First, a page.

Raising a Hero–Chapter 40

The moment my magic pushed past the barrier of his skin I instantly understood what he meant by bone. Jagged webs, branches, and sticks of wayward bone growths lined the surface of his bones, stabbing and crowding into the surrounding tissues, even taking up the place of some in the less mobile sections of his body, such as his rib cage. There were connections of bones invading into his joints, but they were smaller than the majority of the growths, and I concluded that these were where the other healers had chosen to trim down the bone with their limited magic. 

The pain he must be feeling currently aside, this man must have dealt with all the pain of these extra bone growths being broken away as well. There were even nubs threatening to invade his organs.

Thankfully, his cranial cavity was completely smooth, so his brain was intact. However, the bone around his optical nerves had webbed and spiked outward, cutting into the delicate nerves. It was a miracle he could see at all. 

My insides ached the more I saw. I expected with the pain it must cause to move, his muscles would be atrophied. But instead I found them relatively in shape, telling me that he had endured the pain of being stabbed with bone, or even bone breaking from the movement, to exercise, or at the very least not being stopped from regular day to day movement.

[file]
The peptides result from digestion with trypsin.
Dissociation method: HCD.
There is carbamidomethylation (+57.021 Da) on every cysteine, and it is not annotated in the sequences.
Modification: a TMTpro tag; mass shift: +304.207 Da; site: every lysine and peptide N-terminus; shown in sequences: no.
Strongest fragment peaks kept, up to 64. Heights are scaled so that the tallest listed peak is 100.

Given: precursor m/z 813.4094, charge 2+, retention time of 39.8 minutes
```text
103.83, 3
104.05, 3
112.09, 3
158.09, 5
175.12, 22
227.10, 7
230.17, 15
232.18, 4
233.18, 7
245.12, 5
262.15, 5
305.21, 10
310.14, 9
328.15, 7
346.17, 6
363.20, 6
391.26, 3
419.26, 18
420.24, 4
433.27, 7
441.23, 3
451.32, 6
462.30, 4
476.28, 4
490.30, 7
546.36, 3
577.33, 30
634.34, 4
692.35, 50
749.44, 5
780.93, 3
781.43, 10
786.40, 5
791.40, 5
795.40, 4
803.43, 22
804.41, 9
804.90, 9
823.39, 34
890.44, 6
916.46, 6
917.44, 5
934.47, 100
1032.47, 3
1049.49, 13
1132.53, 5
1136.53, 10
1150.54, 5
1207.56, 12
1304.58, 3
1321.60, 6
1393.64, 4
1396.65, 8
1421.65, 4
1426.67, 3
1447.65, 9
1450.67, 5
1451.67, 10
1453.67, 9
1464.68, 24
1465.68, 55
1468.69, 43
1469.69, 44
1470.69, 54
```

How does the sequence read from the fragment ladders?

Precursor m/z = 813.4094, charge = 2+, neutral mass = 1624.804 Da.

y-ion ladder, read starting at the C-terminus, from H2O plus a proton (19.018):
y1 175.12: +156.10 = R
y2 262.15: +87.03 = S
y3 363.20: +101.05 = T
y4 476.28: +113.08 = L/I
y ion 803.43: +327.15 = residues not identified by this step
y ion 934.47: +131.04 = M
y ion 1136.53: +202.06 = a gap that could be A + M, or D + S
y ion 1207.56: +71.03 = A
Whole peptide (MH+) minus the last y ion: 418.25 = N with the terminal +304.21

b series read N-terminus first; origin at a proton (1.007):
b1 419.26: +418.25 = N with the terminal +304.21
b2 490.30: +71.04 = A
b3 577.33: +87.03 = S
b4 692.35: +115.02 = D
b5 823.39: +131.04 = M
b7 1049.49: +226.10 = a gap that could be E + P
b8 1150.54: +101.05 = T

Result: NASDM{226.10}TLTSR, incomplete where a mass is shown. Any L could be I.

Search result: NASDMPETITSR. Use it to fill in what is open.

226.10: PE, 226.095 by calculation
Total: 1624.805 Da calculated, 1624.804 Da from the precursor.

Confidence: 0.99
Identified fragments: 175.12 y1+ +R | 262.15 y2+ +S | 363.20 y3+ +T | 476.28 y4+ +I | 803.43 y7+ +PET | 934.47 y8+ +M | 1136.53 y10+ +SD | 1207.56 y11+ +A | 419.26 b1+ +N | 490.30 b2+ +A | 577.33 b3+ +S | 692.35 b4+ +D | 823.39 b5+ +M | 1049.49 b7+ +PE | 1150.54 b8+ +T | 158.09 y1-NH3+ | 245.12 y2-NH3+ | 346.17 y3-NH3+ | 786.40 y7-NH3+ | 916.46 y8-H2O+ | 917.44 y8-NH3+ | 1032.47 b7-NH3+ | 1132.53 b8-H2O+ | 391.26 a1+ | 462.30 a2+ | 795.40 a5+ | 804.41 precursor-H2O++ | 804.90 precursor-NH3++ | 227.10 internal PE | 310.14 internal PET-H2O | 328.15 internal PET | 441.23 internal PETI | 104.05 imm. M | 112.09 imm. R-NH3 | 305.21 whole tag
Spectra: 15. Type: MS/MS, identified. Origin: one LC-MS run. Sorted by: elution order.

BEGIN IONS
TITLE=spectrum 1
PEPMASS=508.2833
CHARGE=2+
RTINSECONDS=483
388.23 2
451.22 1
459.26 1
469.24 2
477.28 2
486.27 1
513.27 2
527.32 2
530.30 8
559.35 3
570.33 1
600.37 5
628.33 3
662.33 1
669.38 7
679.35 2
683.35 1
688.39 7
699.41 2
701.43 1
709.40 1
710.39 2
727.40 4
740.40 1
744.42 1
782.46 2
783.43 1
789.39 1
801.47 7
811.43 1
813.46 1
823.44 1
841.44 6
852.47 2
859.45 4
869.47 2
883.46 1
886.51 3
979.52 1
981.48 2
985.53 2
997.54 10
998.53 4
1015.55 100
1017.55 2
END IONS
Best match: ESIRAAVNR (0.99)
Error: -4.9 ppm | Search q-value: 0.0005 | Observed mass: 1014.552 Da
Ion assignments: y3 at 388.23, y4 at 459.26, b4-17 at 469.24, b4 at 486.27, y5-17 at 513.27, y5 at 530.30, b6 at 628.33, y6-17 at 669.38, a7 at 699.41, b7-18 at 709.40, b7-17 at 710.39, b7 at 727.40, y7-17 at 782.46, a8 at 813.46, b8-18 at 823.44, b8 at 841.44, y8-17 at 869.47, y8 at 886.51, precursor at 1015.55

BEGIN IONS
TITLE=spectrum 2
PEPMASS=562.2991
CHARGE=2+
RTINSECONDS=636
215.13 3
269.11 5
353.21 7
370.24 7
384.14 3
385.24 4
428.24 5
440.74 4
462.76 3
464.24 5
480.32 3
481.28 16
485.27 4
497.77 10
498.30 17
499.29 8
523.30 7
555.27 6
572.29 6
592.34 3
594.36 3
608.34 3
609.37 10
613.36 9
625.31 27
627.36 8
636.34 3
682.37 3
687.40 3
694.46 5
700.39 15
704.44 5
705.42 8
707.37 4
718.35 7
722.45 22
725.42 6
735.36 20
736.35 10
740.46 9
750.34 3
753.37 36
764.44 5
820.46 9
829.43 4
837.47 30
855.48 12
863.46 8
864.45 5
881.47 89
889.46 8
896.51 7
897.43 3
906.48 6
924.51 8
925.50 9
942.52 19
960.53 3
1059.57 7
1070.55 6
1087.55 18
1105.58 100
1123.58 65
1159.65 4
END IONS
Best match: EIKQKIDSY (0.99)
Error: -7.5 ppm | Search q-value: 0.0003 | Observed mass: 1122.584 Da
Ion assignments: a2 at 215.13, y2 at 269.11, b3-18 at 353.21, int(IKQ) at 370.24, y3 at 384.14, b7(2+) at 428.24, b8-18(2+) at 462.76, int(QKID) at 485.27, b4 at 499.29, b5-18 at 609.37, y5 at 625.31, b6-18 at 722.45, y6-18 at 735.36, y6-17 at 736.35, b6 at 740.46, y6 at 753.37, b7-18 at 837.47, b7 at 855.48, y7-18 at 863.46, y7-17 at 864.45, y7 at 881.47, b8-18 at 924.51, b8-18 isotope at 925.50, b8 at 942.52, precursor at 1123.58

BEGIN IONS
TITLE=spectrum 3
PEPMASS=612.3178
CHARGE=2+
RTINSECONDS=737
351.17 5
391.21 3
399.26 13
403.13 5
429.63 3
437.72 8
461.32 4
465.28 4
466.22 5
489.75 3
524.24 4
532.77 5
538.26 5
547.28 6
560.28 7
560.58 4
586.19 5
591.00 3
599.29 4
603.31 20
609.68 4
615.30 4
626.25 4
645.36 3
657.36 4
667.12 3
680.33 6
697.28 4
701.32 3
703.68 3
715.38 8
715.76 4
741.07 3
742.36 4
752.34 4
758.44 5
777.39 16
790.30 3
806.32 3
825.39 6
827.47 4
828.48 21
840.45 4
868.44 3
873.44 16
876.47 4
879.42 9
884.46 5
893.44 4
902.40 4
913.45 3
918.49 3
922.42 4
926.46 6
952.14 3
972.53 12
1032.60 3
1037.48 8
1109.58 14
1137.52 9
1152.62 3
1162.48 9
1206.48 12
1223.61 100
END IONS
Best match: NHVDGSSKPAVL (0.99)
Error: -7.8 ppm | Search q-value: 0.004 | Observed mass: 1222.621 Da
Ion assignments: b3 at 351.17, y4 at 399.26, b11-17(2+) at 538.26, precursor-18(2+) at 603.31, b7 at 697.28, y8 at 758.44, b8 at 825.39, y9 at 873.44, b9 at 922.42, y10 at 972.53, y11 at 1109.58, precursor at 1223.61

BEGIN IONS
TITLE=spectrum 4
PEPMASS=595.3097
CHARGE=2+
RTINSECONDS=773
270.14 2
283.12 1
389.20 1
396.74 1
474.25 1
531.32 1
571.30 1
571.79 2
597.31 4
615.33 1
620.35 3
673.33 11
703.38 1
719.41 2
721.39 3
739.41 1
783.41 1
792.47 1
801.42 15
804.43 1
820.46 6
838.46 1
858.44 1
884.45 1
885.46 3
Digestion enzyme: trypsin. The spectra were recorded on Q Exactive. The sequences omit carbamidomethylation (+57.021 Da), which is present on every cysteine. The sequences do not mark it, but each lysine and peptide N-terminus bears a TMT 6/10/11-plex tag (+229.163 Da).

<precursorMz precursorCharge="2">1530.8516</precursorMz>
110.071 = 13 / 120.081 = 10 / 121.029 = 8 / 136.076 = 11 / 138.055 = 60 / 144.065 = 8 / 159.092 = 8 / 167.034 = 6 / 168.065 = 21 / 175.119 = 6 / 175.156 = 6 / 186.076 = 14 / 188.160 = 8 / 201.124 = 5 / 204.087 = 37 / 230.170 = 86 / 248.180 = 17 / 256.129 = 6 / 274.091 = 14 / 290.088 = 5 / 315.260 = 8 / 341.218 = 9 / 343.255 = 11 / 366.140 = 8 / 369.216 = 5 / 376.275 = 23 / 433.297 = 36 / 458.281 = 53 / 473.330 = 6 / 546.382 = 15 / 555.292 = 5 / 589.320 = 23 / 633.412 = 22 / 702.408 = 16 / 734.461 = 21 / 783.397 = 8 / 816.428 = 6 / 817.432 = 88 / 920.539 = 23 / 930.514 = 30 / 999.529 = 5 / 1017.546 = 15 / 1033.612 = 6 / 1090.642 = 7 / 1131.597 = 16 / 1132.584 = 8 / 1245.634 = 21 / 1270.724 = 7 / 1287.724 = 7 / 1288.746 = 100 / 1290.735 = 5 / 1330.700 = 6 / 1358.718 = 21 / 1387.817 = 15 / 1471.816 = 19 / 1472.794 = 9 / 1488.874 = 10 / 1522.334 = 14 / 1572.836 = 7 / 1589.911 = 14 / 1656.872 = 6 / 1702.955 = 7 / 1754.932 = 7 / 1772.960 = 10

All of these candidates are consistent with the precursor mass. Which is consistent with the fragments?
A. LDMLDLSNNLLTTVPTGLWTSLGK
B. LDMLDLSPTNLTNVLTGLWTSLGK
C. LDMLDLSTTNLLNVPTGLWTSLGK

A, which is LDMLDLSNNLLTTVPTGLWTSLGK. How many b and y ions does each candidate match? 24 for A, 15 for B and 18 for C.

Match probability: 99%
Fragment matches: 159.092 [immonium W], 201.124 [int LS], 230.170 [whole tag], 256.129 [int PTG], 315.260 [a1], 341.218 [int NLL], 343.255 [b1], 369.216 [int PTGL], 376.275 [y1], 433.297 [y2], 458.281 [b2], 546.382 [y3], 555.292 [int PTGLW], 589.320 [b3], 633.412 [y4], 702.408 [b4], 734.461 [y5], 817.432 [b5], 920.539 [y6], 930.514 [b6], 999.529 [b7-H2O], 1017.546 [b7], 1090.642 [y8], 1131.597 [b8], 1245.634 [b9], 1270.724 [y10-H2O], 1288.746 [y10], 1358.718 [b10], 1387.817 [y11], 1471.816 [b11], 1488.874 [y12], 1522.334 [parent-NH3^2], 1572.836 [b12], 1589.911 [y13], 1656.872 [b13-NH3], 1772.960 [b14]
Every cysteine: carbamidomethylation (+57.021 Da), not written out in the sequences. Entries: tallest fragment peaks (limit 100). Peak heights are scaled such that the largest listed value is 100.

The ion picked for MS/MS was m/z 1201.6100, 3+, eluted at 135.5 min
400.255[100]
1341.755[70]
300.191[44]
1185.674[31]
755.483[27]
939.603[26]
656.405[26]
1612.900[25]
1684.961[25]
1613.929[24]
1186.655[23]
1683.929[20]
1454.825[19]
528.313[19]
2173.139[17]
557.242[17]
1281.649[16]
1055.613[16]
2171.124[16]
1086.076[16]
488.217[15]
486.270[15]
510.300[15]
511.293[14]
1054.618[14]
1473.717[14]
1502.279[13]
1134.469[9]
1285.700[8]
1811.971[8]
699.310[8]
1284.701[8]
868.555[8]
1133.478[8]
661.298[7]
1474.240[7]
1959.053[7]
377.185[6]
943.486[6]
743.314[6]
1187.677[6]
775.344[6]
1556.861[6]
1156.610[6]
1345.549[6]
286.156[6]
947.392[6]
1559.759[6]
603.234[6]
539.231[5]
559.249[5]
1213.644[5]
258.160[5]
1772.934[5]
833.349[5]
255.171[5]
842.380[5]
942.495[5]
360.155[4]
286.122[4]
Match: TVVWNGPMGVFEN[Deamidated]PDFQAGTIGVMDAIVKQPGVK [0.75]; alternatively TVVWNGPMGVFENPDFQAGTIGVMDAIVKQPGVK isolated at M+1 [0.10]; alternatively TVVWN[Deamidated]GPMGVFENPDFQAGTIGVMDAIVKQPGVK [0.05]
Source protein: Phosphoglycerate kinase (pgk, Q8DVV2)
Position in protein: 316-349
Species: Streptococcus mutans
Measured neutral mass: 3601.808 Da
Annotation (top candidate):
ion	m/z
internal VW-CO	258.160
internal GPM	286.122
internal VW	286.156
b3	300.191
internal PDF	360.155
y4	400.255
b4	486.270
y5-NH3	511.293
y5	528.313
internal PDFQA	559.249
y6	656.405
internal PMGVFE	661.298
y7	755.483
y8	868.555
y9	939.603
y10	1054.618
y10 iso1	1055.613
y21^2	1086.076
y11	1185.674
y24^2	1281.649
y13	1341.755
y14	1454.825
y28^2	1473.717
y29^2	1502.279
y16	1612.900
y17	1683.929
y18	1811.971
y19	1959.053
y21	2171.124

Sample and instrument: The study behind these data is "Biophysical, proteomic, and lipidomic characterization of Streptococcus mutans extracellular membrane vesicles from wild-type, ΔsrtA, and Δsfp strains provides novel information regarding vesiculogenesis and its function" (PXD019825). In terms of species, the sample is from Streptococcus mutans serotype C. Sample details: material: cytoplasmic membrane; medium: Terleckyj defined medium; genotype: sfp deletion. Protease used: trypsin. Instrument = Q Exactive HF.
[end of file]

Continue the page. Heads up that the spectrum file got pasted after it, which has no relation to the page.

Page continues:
The next problem was his kidneys. They were damaged and weakened. It only toke me a moment to figure out why. When the healers had broken off the extra bone, they couldn’t just take the extra bone material out of the body. The skin served as a natural barrier against the transference of material, which meant they would have had to broken down the bone into dust. The excess calcium had created deposits in the kidneys, which would have filtered the calcium rich blood. If I broke off too many bones at once it would clog his kidneys and kill him. Even if done moderately, too many years of overloading his system with calcium was going to kill him anyways.